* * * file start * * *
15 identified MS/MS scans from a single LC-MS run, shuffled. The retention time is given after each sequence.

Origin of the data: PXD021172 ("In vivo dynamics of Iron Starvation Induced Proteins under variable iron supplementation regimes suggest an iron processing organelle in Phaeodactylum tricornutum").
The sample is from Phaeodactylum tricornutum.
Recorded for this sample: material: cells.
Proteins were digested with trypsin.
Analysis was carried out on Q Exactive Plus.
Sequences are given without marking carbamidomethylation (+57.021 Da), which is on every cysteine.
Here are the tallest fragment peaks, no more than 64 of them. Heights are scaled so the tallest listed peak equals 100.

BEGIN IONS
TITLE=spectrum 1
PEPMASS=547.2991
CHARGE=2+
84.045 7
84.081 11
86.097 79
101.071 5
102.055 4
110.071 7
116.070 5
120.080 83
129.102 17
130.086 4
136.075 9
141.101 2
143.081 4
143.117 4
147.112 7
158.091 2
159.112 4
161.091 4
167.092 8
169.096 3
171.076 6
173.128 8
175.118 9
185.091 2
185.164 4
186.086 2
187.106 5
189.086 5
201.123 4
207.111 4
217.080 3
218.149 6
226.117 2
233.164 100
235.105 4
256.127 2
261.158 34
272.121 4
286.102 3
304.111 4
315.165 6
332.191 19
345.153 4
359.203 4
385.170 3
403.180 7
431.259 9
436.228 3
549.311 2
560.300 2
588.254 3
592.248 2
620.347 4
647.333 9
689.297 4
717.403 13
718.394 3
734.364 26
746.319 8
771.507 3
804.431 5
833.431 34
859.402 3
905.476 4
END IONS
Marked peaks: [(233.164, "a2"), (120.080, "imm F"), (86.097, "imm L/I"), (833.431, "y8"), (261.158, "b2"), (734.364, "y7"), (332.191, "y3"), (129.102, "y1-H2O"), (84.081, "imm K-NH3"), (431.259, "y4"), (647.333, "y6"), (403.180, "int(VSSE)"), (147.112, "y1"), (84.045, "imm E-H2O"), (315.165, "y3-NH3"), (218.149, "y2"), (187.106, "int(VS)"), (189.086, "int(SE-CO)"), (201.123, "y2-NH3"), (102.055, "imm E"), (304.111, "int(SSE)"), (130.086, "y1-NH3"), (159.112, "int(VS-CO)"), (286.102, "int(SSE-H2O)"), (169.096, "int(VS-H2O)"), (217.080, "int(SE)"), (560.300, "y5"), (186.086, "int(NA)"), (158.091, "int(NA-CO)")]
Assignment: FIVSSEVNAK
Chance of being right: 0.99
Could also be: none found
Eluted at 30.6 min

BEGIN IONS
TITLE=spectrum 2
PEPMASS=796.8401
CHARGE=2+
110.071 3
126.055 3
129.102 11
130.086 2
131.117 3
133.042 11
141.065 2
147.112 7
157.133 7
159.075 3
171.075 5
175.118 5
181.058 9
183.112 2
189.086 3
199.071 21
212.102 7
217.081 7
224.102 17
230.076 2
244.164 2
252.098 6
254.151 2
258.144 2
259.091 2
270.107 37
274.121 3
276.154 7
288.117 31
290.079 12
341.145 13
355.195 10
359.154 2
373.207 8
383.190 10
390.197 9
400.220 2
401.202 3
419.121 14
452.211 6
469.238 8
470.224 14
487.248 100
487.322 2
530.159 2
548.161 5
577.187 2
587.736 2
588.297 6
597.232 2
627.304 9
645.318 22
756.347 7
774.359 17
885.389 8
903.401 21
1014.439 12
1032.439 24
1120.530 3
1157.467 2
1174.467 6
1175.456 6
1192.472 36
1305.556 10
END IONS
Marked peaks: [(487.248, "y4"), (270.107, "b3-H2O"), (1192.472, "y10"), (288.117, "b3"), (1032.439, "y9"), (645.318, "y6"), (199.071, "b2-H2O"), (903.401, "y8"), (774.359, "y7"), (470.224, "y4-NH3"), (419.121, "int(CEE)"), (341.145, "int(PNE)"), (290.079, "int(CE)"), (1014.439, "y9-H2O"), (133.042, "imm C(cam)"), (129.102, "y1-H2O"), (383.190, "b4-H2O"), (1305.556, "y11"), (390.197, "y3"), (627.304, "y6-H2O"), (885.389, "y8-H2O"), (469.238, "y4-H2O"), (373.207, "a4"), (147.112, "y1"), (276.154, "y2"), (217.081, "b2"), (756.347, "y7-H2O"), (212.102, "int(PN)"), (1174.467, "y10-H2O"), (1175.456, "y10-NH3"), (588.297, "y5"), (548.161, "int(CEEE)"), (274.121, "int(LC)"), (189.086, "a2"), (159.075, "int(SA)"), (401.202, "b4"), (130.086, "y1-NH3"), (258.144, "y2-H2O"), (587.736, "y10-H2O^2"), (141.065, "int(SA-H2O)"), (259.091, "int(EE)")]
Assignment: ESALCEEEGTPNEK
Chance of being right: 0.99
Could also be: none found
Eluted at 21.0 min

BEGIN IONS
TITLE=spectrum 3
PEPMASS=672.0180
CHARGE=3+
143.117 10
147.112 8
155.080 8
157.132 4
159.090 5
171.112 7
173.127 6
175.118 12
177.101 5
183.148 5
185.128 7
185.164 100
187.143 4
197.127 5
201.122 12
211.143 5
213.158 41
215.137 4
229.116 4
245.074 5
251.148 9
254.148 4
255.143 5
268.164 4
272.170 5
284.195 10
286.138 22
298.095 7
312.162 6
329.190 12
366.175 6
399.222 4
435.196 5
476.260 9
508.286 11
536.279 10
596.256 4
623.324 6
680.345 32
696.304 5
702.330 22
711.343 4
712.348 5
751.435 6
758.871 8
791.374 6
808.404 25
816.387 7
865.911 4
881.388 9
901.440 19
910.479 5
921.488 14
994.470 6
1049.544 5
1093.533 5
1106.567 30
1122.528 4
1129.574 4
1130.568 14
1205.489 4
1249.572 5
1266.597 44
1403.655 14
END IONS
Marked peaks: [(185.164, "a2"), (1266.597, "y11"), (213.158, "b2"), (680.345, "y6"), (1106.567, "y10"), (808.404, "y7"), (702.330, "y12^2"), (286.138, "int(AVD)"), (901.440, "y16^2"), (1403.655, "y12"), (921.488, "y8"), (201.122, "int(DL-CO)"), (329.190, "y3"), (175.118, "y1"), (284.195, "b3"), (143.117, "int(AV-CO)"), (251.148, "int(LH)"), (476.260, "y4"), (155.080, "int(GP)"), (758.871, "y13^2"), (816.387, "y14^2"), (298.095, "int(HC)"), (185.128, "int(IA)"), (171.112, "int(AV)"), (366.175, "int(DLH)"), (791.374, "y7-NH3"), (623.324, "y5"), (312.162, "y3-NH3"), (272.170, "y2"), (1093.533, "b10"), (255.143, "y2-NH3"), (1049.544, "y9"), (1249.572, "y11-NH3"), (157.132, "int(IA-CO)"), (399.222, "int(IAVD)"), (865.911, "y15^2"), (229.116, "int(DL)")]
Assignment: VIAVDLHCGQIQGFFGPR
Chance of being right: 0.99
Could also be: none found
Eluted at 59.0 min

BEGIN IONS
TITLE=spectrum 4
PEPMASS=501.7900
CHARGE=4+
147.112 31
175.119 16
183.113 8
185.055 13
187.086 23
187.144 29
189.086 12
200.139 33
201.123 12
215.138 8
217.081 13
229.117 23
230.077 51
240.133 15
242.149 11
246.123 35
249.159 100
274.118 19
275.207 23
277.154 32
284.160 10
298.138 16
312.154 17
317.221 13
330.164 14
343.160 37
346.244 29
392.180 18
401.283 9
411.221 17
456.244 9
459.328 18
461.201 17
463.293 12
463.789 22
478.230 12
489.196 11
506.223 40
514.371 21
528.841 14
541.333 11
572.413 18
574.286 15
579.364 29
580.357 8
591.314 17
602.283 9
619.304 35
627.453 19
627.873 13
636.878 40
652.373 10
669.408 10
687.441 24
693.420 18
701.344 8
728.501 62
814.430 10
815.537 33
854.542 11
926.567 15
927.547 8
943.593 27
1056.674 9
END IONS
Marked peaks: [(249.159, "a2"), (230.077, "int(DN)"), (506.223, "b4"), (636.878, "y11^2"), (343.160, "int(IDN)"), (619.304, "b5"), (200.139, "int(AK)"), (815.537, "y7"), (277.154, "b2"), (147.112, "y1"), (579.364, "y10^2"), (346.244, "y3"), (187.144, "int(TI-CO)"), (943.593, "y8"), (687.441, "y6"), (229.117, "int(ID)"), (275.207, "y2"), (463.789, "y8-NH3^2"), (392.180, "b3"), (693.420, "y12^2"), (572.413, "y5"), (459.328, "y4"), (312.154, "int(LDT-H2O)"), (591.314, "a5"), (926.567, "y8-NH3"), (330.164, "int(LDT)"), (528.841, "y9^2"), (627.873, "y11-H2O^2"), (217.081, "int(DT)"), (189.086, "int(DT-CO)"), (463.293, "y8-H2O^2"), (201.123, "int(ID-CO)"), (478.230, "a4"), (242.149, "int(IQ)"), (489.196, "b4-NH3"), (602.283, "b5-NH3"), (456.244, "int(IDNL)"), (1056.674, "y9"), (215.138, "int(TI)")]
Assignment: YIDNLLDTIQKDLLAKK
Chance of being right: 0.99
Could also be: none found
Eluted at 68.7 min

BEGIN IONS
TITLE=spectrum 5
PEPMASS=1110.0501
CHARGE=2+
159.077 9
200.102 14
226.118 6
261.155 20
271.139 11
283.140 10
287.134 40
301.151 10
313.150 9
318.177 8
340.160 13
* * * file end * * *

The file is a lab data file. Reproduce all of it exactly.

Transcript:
15 identified MS/MS scans from a single LC-MS run, shuffled. The retention time is given after each sequence.

Origin of the data: PXD021172 ("In vivo dynamics of Iron Starvation Induced Proteins under variable iron supplementation regimes suggest an iron processing organelle in Phaeodactylum tricornutum").
The sample is from Phaeodactylum tricornutum.
Recorded for this sample: material: cells.
Proteins were digested with trypsin.
Analysis was carried out on Q Exactive Plus.
Sequences are given without marking carbamidomethylation (+57.021 Da), which is on every cysteine.
Here are the tallest fragment peaks, no more than 64 of them. Heights are scaled so the tallest listed peak equals 100.

BEGIN IONS
TITLE=spectrum 1
PEPMASS=547.2991
CHARGE=2+
84.045 7
84.081 11
86.097 79
101.071 5
102.055 4
110.071 7
116.070 5
120.080 83
129.102 17
130.086 4
136.075 9
141.101 2
143.081 4
143.117 4
147.112 7
158.091 2
159.112 4
161.091 4
167.092 8
169.096 3
171.076 6
173.128 8
175.118 9
185.091 2
185.164 4
186.086 2
187.106 5
189.086 5
201.123 4
207.111 4
217.080 3
218.149 6
226.117 2
233.164 100
235.105 4
256.127 2
261.158 34
272.121 4
286.102 3
304.111 4
315.165 6
332.191 19
345.153 4
359.203 4
385.170 3
403.180 7
431.259 9
436.228 3
549.311 2
560.300 2
588.254 3
592.248 2
620.347 4
647.333 9
689.297 4
717.403 13
718.394 3
734.364 26
746.319 8
771.507 3
804.431 5
833.431 34
859.402 3
905.476 4
END IONS
Marked peaks: [(233.164, "a2"), (120.080, "imm F"), (86.097, "imm L/I"), (833.431, "y8"), (261.158, "b2"), (734.364, "y7"), (332.191, "y3"), (129.102, "y1-H2O"), (84.081, "imm K-NH3"), (431.259, "y4"), (647.333, "y6"), (403.180, "int(VSSE)"), (147.112, "y1"), (84.045, "imm E-H2O"), (315.165, "y3-NH3"), (218.149, "y2"), (187.106, "int(VS)"), (189.086, "int(SE-CO)"), (201.123, "y2-NH3"), (102.055, "imm E"), (304.111, "int(SSE)"), (130.086, "y1-NH3"), (159.112, "int(VS-CO)"), (286.102, "int(SSE-H2O)"), (169.096, "int(VS-H2O)"), (217.080, "int(SE)"), (560.300, "y5"), (186.086, "int(NA)"), (158.091, "int(NA-CO)")]
Assignment: FIVSSEVNAK
Chance of being right: 0.99
Could also be: none found
Eluted at 30.6 min

BEGIN IONS
TITLE=spectrum 2
PEPMASS=796.8401
CHARGE=2+
110.071 3
126.055 3
129.102 11
130.086 2
131.117 3
133.042 11
141.065 2
147.112 7
157.133 7
159.075 3
171.075 5
175.118 5
181.058 9
183.112 2
189.086 3
199.071 21
212.102 7
217.081 7
224.102 17
230.076 2
244.164 2
252.098 6
254.151 2
258.144 2
259.091 2
270.107 37
274.121 3
276.154 7
288.117 31
290.079 12
341.145 13
355.195 10
359.154 2
373.207 8
383.190 10
390.197 9
400.220 2
401.202 3
419.121 14
452.211 6
469.238 8
470.224 14
487.248 100
487.322 2
530.159 2
548.161 5
577.187 2
587.736 2
588.297 6
597.232 2
627.304 9
645.318 22
756.347 7
774.359 17
885.389 8
903.401 21
1014.439 12
1032.439 24
1120.530 3
1157.467 2
1174.467 6
1175.456 6
1192.472 36
1305.556 10
END IONS
Marked peaks: [(487.248, "y4"), (270.107, "b3-H2O"), (1192.472, "y10"), (288.117, "b3"), (1032.439, "y9"), (645.318, "y6"), (199.071, "b2-H2O"), (903.401, "y8"), (774.359, "y7"), (470.224, "y4-NH3"), (419.121, "int(CEE)"), (341.145, "int(PNE)"), (290.079, "int(CE)"), (1014.439, "y9-H2O"), (133.042, "imm C(cam)"), (129.102, "y1-H2O"), (383.190, "b4-H2O"), (1305.556, "y11"), (390.197, "y3"), (627.304, "y6-H2O"), (885.389, "y8-H2O"), (469.238, "y4-H2O"), (373.207, "a4"), (147.112, "y1"), (276.154, "y2"), (217.081, "b2"), (756.347, "y7-H2O"), (212.102, "int(PN)"), (1174.467, "y10-H2O"), (1175.456, "y10-NH3"), (588.297, "y5"), (548.161, "int(CEEE)"), (274.121, "int(LC)"), (189.086, "a2"), (159.075, "int(SA)"), (401.202, "b4"), (130.086, "y1-NH3"), (258.144, "y2-H2O"), (587.736, "y10-H2O^2"), (141.065, "int(SA-H2O)"), (259.091, "int(EE)")]
Assignment: ESALCEEEGTPNEK
Chance of being right: 0.99
Could also be: none found
Eluted at 21.0 min

BEGIN IONS
TITLE=spectrum 3
PEPMASS=672.0180
CHARGE=3+
143.117 10
147.112 8
155.080 8
157.132 4
159.090 5
171.112 7
173.127 6
175.118 12
177.101 5
183.148 5
185.128 7
185.164 100
187.143 4
197.127 5
201.122 12
211.143 5
213.158 41
215.137 4
229.116 4
245.074 5
251.148 9
254.148 4
255.143 5
268.164 4
272.170 5
284.195 10
286.138 22
298.095 7
312.162 6
329.190 12
366.175 6
399.222 4
435.196 5
476.260 9
508.286 11
536.279 10
596.256 4
623.324 6
680.345 32
696.304 5
702.330 22
711.343 4
712.348 5
751.435 6
758.871 8
791.374 6
808.404 25
816.387 7
865.911 4
881.388 9
901.440 19
910.479 5
921.488 14
994.470 6
1049.544 5
1093.533 5
1106.567 30
1122.528 4
1129.574 4
1130.568 14
1205.489 4
1249.572 5
1266.597 44
1403.655 14
END IONS
Marked peaks: [(185.164, "a2"), (1266.597, "y11"), (213.158, "b2"), (680.345, "y6"), (1106.567, "y10"), (808.404, "y7"), (702.330, "y12^2"), (286.138, "int(AVD)"), (901.440, "y16^2"), (1403.655, "y12"), (921.488, "y8"), (201.122, "int(DL-CO)"), (329.190, "y3"), (175.118, "y1"), (284.195, "b3"), (143.117, "int(AV-CO)"), (251.148, "int(LH)"), (476.260, "y4"), (155.080, "int(GP)"), (758.871, "y13^2"), (816.387, "y14^2"), (298.095, "int(HC)"), (185.128, "int(IA)"), (171.112, "int(AV)"), (366.175, "int(DLH)"), (791.374, "y7-NH3"), (623.324, "y5"), (312.162, "y3-NH3"), (272.170, "y2"), (1093.533, "b10"), (255.143, "y2-NH3"), (1049.544, "y9"), (1249.572, "y11-NH3"), (157.132, "int(IA-CO)"), (399.222, "int(IAVD)"), (865.911, "y15^2"), (229.116, "int(DL)")]
Assignment: VIAVDLHCGQIQGFFGPR
Chance of being right: 0.99
Could also be: none found
Eluted at 59.0 min

BEGIN IONS
TITLE=spectrum 4
PEPMASS=501.7900
CHARGE=4+
147.112 31
175.119 16
183.113 8
185.055 13
187.086 23
187.144 29
189.086 12
200.139 33
201.123 12
215.138 8
217.081 13
229.117 23
230.077 51
240.133 15
242.149 11
246.123 35
249.159 100
274.118 19
275.207 23
277.154 32
284.160 10
298.138 16
312.154 17
317.221 13
330.164 14
343.160 37
346.244 29
392.180 18
401.283 9
411.221 17
456.244 9
459.328 18
461.201 17
463.293 12
463.789 22
478.230 12
489.196 11
506.223 40
514.371 21
528.841 14
541.333 11
572.413 18
574.286 15
579.364 29
580.357 8
591.314 17
602.283 9
619.304 35
627.453 19
627.873 13
636.878 40
652.373 10
669.408 10
687.441 24
693.420 18
701.344 8
728.501 62
814.430 10
815.537 33
854.542 11
926.567 15
927.547 8
943.593 27
1056.674 9
END IONS
Marked peaks: [(249.159, "a2"), (230.077, "int(DN)"), (506.223, "b4"), (636.878, "y11^2"), (343.160, "int(IDN)"), (619.304, "b5"), (200.139, "int(AK)"), (815.537, "y7"), (277.154, "b2"), (147.112, "y1"), (579.364, "y10^2"), (346.244, "y3"), (187.144, "int(TI-CO)"), (943.593, "y8"), (687.441, "y6"), (229.117, "int(ID)"), (275.207, "y2"), (463.789, "y8-NH3^2"), (392.180, "b3"), (693.420, "y12^2"), (572.413, "y5"), (459.328, "y4"), (312.154, "int(LDT-H2O)"), (591.314, "a5"), (926.567, "y8-NH3"), (330.164, "int(LDT)"), (528.841, "y9^2"), (627.873, "y11-H2O^2"), (217.081, "int(DT)"), (189.086, "int(DT-CO)"), (463.293, "y8-H2O^2"), (201.123, "int(ID-CO)"), (478.230, "a4"), (242.149, "int(IQ)"), (489.196, "b4-NH3"), (602.283, "b5-NH3"), (456.244, "int(IDNL)"), (1056.674, "y9"), (215.138, "int(TI)")]
Assignment: YIDNLLDTIQKDLLAKK
Chance of being right: 0.99
Could also be: none found
Eluted at 68.7 min

BEGIN IONS
TITLE=spectrum 5
PEPMASS=1110.0501
CHARGE=2+
159.077 9
200.102 14
226.118 6
261.155 20
271.139 11
283.140 10
287.134 40
301.151 10
313.150 9
318.177 8
340.160 13